During all the transitions and projects of 2014, I created a very special dress that I’d love to share with you.
It was for my beautiful mom.
She and my dad have been married for 50 years.
The Design Process
As my biggest fan, my mom wanted the experience of a custom-made Brooks Ann Camper dress. Her 50th wedding anniversary was an excellent excuse.
I followed the same process as I do with my brides, which starts with a questionnaire.
The questionnaire is a fun way to help inform the dress’s design. Through a series of questions and brainstorming, I can start to create a vision of the woman’s style, even if she isn’t sure what she wants in a dress.
Via her answers, I learned that the event where my mother would wear her one-of-a-kind creation would not be a grand party. It would simply be 3 couples (my mom & dad, my brother & his wife, and myself & my husband) out to a very nice dinner in the Skybox Room of the Tower Club in Dallas. Yum!
My mom wanted her dress to be comfortable separates (a skirt and a top) that would work together as an ensemble, but could be dressed up or down when mixed and matched with other pieces to wear for future occasions. She bought a pair of shoes that featured dusty pink roses as inspiration. My dad also bought her a new ring that featured “rose gold”.
I started a Pinterest board called “For Pat” as a place where she and I could share inspiration images for the dress.
Through all these steps, a design naturally emerges. To create and communicate the design, I took a photo of my mom and created a custom sketch, drawing directly onto her figure. (These are techniques I teach in my Skirt Skills eCourse.)
She loved it!
Her only edit was that she thought she might like it more if the roses didn’t go all the way around the neck. She preferred a small cluster of flowers only on one side of the neckline. I thought that sounded like a great idea and I couldn’t wait to get started on the custom creation!
The Mockup Process
Using an extensive set of her measurements, I created a “Size Pat” body double by adding strips of batting to a dress form. I was then able to drape the simple design on half of the body in order to create a pattern.
I created a mockup version of the dress-to-be based from my hand drafted pattern. Even though we hadn’t shopped for fabrics yet, (she lives in Texas and I live in North Carolina) I knew we’d choose something that would be fluid and drapey. For this reason, I decided to make my mockup out of silk crepe de chine.
Yep, I made the mockup out of silk crepe de chine.
I did this because I wanted to make sure that the mockup would act like the real garment. Had I made it out of muslin, it would be stiff and wouldn’t really show how the garment would flow. The reason why I chose silk (over the cheaper poly crepe de chine), is that I hoped the mockup would only need minor changes and therefore would be able to be taken apart and used as the silk underlining in the actual dress. (I wrote a blog series and a video on this technique.)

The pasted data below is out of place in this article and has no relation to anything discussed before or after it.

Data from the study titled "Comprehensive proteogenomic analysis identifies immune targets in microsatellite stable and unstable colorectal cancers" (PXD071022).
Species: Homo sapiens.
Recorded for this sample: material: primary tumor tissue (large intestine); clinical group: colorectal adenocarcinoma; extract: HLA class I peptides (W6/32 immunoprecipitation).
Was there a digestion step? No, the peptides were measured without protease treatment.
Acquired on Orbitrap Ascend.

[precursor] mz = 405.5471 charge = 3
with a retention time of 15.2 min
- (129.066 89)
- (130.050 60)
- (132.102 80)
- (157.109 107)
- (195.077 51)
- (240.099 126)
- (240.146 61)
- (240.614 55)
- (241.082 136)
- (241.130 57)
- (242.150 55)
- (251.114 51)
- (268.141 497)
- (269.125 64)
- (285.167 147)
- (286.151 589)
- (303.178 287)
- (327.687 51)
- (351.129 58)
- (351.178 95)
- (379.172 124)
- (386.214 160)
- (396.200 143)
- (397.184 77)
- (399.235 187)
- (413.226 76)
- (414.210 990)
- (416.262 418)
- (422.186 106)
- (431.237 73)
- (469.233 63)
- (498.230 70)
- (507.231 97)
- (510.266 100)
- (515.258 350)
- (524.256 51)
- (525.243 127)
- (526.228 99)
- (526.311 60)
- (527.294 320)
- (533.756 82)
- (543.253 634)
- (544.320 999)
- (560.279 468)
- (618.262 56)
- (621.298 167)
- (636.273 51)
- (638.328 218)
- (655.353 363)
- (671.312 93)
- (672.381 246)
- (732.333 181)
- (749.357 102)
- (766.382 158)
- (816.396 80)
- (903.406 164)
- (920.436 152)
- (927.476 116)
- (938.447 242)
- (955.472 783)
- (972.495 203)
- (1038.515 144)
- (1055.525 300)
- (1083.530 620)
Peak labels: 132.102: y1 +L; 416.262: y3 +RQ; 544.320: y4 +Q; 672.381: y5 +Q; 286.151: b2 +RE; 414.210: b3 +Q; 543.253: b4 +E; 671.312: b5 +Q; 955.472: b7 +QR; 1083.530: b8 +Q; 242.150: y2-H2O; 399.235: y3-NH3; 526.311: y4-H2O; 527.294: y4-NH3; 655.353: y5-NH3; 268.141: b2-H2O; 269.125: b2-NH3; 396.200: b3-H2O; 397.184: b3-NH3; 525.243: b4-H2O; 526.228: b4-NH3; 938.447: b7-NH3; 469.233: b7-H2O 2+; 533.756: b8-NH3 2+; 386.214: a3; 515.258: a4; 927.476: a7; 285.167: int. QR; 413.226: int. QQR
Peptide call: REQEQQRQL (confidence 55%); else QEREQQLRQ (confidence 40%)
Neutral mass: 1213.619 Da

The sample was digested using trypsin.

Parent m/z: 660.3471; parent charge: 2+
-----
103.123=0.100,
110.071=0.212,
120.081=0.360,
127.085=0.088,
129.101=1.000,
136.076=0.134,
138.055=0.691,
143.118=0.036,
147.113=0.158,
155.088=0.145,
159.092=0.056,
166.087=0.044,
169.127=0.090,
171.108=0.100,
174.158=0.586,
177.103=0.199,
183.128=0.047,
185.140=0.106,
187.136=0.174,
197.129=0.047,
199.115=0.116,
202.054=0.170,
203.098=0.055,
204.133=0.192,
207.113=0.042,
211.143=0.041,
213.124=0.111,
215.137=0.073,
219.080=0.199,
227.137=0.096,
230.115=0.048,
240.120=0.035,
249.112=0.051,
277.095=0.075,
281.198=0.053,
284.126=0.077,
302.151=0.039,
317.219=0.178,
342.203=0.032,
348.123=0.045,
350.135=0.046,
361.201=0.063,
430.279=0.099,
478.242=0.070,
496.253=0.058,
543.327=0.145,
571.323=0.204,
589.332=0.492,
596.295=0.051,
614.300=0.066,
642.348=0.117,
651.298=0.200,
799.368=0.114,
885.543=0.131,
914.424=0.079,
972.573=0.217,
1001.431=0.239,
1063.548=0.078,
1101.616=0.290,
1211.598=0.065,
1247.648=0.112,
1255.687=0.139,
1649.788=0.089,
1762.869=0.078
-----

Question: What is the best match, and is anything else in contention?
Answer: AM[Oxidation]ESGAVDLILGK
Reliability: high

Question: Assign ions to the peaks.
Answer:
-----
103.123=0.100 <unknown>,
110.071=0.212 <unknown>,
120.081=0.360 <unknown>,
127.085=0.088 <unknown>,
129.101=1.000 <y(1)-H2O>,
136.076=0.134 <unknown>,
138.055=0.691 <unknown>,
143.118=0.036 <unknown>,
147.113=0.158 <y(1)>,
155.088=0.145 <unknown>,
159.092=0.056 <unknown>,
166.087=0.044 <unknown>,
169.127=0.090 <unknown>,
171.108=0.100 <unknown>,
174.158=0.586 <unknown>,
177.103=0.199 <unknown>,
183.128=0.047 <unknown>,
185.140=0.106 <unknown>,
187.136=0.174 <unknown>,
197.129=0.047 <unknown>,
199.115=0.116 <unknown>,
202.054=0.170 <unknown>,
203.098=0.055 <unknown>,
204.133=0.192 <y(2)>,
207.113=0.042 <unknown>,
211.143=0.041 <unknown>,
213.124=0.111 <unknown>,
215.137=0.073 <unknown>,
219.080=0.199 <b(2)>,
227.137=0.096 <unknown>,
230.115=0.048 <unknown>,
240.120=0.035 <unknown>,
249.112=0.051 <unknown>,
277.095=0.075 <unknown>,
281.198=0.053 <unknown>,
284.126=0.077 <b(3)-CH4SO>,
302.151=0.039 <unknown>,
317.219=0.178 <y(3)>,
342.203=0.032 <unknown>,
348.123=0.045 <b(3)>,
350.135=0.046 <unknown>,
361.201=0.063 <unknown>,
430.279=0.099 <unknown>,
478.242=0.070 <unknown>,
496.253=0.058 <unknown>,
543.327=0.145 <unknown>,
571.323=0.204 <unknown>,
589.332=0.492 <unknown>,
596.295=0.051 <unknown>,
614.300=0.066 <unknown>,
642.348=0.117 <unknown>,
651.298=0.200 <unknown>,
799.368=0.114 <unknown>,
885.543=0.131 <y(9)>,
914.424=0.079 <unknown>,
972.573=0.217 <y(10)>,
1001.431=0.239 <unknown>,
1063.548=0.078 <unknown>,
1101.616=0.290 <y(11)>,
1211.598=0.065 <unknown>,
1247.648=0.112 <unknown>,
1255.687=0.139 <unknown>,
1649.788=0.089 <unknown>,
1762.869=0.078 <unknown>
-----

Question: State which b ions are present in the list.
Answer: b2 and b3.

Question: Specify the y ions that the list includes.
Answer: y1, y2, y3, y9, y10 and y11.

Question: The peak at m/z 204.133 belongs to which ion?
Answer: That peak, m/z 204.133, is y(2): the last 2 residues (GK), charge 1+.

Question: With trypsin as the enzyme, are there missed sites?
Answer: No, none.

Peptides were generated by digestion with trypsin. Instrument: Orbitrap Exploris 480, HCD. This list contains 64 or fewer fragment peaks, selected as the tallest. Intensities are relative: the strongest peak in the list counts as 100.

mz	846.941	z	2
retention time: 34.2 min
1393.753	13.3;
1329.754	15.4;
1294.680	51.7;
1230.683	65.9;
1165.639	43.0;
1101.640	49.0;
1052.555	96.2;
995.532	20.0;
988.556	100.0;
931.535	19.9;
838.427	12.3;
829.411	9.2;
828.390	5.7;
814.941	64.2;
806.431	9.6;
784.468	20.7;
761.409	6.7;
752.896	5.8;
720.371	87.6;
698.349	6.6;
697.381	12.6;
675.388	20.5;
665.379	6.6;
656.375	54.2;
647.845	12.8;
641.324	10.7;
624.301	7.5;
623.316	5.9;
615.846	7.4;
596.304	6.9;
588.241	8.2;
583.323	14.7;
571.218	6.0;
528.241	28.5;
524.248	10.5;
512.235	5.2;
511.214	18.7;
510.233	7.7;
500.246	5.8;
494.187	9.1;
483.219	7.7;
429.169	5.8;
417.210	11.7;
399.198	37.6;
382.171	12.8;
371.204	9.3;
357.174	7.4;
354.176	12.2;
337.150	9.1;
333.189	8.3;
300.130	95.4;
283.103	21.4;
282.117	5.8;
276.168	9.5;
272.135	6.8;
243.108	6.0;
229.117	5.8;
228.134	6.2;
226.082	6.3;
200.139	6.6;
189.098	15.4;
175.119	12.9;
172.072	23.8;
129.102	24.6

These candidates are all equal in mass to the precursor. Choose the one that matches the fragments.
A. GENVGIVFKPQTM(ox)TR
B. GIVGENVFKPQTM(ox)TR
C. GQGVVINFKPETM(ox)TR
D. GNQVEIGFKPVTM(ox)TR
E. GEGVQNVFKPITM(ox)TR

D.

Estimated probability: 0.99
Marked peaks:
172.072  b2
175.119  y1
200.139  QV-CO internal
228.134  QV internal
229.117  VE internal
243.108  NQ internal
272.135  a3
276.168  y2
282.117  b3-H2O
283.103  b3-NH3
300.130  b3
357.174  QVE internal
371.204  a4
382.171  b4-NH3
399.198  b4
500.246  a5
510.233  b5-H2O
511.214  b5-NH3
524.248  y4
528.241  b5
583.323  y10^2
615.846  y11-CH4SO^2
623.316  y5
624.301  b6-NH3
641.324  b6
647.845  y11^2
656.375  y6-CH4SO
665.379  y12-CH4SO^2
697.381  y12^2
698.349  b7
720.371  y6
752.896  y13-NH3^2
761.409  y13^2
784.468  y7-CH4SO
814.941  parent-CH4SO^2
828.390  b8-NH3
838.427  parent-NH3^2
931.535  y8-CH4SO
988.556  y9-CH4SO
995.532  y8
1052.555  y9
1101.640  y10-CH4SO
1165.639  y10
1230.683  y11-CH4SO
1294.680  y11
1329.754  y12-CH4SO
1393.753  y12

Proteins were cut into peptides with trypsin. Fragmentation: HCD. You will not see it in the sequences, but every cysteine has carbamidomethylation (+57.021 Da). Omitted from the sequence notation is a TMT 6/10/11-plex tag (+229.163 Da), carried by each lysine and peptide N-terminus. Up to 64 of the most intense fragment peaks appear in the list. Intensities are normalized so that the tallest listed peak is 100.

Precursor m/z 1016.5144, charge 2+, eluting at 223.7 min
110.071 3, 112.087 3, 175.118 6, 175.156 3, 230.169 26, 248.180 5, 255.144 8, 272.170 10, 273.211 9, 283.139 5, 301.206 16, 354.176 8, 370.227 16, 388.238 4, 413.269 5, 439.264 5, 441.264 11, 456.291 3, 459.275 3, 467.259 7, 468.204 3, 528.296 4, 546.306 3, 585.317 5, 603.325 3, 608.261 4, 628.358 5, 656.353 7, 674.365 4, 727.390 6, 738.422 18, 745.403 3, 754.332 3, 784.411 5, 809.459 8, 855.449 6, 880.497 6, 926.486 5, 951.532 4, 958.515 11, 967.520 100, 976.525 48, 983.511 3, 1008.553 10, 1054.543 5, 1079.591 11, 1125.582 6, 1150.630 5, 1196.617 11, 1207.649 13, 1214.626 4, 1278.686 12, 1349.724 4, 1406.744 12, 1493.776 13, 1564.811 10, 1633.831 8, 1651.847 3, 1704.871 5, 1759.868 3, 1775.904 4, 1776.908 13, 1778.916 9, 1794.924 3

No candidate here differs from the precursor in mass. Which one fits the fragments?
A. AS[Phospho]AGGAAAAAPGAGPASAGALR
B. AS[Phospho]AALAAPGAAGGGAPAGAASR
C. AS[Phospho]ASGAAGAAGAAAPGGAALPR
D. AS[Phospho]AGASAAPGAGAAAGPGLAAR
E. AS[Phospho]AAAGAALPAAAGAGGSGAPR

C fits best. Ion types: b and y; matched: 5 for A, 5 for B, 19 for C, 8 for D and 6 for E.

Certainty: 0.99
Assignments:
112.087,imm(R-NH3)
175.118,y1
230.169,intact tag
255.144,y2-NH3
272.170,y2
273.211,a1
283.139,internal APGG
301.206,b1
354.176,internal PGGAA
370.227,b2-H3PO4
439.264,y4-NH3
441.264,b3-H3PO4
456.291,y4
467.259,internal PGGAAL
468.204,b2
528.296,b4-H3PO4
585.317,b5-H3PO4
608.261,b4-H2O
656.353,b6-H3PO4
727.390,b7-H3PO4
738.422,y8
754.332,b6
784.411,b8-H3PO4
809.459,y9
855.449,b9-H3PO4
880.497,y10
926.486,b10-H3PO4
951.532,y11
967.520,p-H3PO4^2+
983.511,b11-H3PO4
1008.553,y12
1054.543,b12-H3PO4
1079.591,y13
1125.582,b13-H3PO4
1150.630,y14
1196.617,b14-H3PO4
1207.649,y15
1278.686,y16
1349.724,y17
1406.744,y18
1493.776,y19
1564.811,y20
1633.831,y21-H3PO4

My suspicions were correct. The mockup fit nearly perfectly.
Isn’t my mom the cutest?
While my mom was in town for her fitting, we went fabric shopping at my favorite store Mulberry Silks & Fine Fabrics. We were expecting to choose some lace (possibly navy?) and a contrasting fabric to go under it (possibly a rosy pink?), but instead we both fell in love with a print.
There was this silk twill (yes silk twill!) print with large roses in pinks and grays that we just could not stop coming back to. We hadn’t really considered using a print, but there was just something about it that kept calling to us.
We decided it was fate and bought it.
We would use the print for the skirt and for some decoration in the top. I’d make the top out of a silver 4-ply silk crepe that I thought would really look pretty on my mom with her silver hair.
The Couture Dress Creation
After a fun “Girls Weekend” with my mom in town, it was time to get to work. I took apart the mockup and used it as the underlining for the actual blouse and skirt. (To learn how to do this, watch the video in this post!)
After the pieces were underlined, but before they were seamed together, I experimented with different ways to make the rose detail. Since we changed our direction from the original sketch, I thought I could use the roses in the print to maybe make an appliqué, or perhaps 3-D flowers…
I decided to use this beautiful floral lace as an edging on the blouse’s hems and a self-fabric bias binding on the neck…
And before long, the ensemble was complete!
A Very Happy Anniversary
On a lovely summer night in Texas, my family and I went out to a spectacular dinner at the top of the Tower Club. The food was divine and the company was even better (not to mention the fashion!). Here are a few pics from that night. (And yes, I made my dress too.)
It was certainly a night to remember and an excellent way to celebrate the 50 years that my parents have been married. They are each fantastic individuals who are even better together. Their marriage is truly an inspiration and I am so lucky to have them in my life.
I immensely enjoyed the honor of creating a special dress for (and with!) my beautiful mother. I hope you enjoyed this quick recap!
Congratulations Buddy & Pat!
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